Song for a Dark Queen
A Trafalgar Lion, aloof, waiting for the peace of winter.
Another Trafalgar Lion, amid a sea of tourists. Amazingly, there is some greenery about him.
The National Gallery overlooking Trafalgar Square. A busy place, that. Thought about Blackout and All Clear.
St. Martin’s in the Fields. My mother’s family’s church, which my great-great-great-grandfather helped build, was St. Martin’s in the Woods, rumoured to have been some sort of mission church from St. Martin’s, though I don’t know the details. Probably they raised money for the benighted Anglicans of the colonies.
Ceiling of the portico of St. Martin’s-in-the-Fields.
The horde invades the British Museum. I thought I had taken a rather nice photo of it; couldn’t find it. Then I remembered that it was a photo of a Japanese tourist, using her camera, which was rather better than mine. I hope it turned out well for her!
Westminster. Modern democracy, still muddling along reasonably well.
Westminster Abbey. This building only dates back to 1245, but Harold and William were both crowned at Westminster.
Horse Guards’ Parade. A besieged horseguard, man and horse exhibiting exemplary stoicism. I like the horse’s eye, though. It is a horse having an Opinion.
In St. James’ Park, spies feed the ducks. Nobody mentions the coots. Any spies out for a casual rendez-vous the day I was there would have had to make do with coots.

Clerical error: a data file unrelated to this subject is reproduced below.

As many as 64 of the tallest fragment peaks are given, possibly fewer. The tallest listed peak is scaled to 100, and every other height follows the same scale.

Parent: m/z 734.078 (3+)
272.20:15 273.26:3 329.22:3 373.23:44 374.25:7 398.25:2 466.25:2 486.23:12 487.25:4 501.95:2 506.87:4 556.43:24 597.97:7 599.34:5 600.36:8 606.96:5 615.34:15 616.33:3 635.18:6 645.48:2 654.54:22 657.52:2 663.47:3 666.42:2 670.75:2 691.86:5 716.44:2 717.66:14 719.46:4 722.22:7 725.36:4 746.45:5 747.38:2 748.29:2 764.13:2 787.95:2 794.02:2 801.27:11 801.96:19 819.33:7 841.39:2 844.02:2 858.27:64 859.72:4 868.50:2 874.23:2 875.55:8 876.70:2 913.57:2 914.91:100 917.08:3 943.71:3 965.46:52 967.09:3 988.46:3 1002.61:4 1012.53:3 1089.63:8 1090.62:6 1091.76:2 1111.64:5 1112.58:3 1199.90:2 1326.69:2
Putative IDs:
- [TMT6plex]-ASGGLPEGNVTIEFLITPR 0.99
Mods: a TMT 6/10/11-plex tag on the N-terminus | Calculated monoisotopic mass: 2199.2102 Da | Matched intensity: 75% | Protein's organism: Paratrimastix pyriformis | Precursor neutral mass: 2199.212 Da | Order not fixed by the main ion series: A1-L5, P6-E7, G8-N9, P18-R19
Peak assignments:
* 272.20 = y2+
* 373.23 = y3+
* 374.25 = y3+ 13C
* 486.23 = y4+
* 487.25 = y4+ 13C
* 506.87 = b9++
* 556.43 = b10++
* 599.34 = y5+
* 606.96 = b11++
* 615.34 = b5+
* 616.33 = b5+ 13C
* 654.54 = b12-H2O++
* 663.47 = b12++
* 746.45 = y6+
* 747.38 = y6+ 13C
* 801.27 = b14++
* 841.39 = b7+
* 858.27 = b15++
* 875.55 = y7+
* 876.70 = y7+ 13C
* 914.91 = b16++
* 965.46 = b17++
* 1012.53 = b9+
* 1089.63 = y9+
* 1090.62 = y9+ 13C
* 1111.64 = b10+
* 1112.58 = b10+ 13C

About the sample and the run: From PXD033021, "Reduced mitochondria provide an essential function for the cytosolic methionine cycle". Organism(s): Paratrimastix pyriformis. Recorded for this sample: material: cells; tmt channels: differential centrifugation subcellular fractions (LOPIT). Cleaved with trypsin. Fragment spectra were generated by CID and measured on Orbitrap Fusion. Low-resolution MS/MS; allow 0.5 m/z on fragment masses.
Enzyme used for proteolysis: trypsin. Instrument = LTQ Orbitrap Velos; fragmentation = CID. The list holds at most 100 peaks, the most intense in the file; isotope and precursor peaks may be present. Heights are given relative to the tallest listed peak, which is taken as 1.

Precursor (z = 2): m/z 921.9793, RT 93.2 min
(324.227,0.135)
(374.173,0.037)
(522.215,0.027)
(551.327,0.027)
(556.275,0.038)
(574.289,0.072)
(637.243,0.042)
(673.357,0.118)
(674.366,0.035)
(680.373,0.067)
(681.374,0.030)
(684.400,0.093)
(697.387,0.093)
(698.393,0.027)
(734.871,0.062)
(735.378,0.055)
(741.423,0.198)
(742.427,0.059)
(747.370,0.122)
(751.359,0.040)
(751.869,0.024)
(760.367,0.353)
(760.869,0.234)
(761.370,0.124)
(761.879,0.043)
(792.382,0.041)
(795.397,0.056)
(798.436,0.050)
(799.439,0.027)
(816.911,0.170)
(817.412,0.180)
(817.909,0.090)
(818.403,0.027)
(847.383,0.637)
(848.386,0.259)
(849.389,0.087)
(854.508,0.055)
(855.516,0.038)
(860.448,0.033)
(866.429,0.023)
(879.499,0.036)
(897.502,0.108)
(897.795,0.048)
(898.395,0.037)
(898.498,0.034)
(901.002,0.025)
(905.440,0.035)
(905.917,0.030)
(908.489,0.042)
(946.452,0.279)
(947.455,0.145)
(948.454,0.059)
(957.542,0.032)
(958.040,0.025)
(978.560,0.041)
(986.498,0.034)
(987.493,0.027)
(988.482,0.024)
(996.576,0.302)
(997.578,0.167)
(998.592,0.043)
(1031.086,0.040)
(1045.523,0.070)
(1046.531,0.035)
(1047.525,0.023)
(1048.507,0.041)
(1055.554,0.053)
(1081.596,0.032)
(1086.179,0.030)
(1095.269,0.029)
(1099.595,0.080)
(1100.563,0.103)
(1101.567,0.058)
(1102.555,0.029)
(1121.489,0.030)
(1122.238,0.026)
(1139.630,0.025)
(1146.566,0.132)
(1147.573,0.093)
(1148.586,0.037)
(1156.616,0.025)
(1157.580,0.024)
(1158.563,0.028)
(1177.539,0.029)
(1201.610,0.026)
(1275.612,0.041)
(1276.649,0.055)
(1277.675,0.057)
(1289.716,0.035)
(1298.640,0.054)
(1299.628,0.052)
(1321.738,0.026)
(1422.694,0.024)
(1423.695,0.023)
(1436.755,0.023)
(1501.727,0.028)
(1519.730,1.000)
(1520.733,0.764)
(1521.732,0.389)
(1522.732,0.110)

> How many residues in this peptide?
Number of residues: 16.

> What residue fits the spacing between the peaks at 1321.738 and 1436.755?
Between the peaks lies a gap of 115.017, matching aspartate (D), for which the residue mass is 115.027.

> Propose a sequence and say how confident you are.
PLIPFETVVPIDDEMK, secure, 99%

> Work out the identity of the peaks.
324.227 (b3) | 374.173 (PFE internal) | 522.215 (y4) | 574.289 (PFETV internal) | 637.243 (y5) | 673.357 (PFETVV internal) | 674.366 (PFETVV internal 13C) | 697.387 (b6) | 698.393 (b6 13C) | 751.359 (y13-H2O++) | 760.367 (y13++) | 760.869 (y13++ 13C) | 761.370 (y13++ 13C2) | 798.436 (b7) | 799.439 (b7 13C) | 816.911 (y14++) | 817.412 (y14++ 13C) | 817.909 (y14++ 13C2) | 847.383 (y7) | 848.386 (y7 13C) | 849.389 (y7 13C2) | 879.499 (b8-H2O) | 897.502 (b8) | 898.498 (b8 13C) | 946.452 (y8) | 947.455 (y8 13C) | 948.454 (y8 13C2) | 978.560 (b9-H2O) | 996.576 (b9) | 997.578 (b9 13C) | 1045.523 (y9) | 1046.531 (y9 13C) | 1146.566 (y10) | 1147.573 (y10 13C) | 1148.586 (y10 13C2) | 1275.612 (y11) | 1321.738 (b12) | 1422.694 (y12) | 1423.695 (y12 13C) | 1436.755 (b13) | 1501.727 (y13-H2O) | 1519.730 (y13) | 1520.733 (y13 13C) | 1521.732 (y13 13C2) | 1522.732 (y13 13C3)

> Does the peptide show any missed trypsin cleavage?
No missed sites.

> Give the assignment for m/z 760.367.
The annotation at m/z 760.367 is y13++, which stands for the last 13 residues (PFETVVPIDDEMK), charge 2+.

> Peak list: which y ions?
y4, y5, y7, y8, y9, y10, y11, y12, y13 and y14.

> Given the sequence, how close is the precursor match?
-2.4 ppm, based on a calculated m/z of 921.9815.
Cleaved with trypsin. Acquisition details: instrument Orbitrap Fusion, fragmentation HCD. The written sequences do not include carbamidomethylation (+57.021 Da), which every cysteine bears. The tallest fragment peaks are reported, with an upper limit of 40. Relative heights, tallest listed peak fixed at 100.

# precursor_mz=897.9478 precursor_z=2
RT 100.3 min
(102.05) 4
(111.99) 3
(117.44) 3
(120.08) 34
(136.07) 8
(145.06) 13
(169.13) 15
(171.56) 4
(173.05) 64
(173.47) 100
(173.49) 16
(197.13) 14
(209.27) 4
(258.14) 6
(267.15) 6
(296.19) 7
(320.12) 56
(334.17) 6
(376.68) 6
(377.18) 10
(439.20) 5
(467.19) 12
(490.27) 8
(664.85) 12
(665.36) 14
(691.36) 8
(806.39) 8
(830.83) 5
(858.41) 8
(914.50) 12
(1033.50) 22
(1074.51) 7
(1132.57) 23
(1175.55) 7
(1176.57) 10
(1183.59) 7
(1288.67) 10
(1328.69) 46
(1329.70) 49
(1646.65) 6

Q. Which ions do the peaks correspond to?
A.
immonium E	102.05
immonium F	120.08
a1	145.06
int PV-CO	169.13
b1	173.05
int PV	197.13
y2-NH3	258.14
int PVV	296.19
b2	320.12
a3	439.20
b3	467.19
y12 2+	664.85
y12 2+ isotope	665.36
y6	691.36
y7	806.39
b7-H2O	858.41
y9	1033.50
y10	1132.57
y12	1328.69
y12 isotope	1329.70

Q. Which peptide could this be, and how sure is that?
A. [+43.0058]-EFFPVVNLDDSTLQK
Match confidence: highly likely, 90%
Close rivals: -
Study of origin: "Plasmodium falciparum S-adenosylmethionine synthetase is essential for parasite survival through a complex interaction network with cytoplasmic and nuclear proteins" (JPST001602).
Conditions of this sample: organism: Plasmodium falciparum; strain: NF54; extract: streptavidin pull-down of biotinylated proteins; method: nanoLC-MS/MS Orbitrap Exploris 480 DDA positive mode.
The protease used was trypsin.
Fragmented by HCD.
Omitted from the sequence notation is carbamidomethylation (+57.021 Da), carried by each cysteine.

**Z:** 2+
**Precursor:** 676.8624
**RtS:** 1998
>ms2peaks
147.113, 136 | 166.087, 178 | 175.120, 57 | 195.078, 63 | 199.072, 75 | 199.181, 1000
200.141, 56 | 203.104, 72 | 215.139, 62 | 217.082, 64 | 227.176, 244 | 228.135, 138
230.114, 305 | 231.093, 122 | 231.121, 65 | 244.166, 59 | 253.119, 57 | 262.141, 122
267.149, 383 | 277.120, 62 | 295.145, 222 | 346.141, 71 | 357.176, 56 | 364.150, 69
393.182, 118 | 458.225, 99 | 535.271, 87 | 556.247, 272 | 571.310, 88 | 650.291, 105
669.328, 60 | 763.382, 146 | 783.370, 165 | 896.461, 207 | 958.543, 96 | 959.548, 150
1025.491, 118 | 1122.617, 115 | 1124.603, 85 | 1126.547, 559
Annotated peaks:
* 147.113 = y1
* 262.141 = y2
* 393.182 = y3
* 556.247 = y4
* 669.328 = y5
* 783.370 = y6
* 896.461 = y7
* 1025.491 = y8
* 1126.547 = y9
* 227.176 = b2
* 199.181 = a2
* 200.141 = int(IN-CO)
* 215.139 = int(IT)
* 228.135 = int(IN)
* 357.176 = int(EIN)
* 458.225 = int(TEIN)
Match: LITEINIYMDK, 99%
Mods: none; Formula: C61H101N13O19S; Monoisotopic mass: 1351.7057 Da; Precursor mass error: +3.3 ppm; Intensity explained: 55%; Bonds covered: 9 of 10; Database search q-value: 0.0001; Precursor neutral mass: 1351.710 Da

A duck. Or more likely a goose – it has gooselike attributes. Species, anyone? I don’t have a bird book for Europe. I’ve ruled out Ferruginous Duck and “Goose with Russet Pears” and searching either duck or goose with “European” and “russet” or “chestnut” is getting me no further ahead.
The obligatory photo of Buckingham Palace. “A face looked out but it wasn’t the king’s / he’s much too busy a-signing things …” It really annoyed me when a teacher changed that to “queen’s” when I was in grade one. That is NOT how it GOES, I said. On this occasion, nobody looked out at all. Plenty looking in, though.
Detail of the Canada Gate opposite Buckingham Palace: the New Brunswick arms.
And those of Ontario.
On my way up the Strand to St. Paul’s, I had success in my Quest for Tea.
St. Paul’s Cathedral, peering down the Strand.
And in black and white.
The steps of St. Paul’s.
In Psmith in the City, Psmith suggests to Mike that they play truant from the bank and pop out for a dish of porridge. I always found this a bit odd, but this is not the only eatery I saw in London advertising that one could pop in for a plate of porridge. Must be a London thing.
Not actually the name of the pub; possibly just a general remark on life. The world needs more buildings painted black and gold, too. I like it.